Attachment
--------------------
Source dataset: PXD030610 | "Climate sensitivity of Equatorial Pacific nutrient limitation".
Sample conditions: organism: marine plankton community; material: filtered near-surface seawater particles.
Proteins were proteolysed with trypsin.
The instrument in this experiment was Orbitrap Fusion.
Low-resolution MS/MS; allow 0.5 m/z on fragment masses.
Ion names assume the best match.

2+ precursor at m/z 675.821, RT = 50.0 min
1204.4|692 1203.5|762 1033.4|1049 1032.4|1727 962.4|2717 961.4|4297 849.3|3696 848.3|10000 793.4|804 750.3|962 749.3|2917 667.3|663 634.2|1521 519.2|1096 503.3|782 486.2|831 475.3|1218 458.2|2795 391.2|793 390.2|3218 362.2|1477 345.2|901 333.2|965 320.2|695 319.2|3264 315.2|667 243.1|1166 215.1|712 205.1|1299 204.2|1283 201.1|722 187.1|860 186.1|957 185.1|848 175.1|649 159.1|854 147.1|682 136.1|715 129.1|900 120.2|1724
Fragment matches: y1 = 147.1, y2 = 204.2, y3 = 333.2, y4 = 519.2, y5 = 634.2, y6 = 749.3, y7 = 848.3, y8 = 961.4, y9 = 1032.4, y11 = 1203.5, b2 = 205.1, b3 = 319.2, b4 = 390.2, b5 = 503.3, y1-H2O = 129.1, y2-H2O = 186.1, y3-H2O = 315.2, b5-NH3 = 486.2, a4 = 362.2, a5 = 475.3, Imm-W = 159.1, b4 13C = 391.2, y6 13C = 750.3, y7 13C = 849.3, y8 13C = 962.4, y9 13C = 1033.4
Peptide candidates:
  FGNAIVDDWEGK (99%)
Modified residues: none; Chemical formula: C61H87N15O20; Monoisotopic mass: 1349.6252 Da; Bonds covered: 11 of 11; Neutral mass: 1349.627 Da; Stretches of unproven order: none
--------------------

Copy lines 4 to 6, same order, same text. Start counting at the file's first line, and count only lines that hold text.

The instrument in this experiment was Orbitrap Fusion.
Low-resolution MS/MS; allow 0.5 m/z on fragment masses.
Ion names assume the best match.